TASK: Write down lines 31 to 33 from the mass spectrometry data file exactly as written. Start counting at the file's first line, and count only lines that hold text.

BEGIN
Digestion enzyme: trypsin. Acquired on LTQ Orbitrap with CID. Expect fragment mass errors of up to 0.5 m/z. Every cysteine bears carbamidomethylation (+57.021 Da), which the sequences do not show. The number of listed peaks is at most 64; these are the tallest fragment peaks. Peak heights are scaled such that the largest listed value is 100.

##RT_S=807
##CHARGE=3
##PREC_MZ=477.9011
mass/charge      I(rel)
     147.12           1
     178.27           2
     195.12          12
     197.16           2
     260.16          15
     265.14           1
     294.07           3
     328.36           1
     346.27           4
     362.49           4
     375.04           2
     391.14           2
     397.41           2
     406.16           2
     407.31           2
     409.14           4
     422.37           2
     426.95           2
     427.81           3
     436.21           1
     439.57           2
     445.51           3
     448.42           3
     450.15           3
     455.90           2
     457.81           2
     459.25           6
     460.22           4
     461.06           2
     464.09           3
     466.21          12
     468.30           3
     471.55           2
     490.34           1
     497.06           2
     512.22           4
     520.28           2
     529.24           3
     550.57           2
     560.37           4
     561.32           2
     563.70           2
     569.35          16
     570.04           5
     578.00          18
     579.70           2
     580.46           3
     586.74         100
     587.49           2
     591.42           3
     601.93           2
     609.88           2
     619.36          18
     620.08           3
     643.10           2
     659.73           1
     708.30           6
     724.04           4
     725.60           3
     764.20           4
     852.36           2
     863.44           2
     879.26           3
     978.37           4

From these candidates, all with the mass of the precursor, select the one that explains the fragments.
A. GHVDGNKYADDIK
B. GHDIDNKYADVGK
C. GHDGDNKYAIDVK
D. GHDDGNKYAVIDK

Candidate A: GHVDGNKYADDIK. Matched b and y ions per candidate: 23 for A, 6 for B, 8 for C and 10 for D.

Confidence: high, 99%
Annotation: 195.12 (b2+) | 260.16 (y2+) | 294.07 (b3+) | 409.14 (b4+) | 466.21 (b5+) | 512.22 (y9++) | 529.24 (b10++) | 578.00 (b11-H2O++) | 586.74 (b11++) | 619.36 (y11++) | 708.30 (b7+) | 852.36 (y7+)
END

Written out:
     457.81           2
     459.25           6
     460.22           4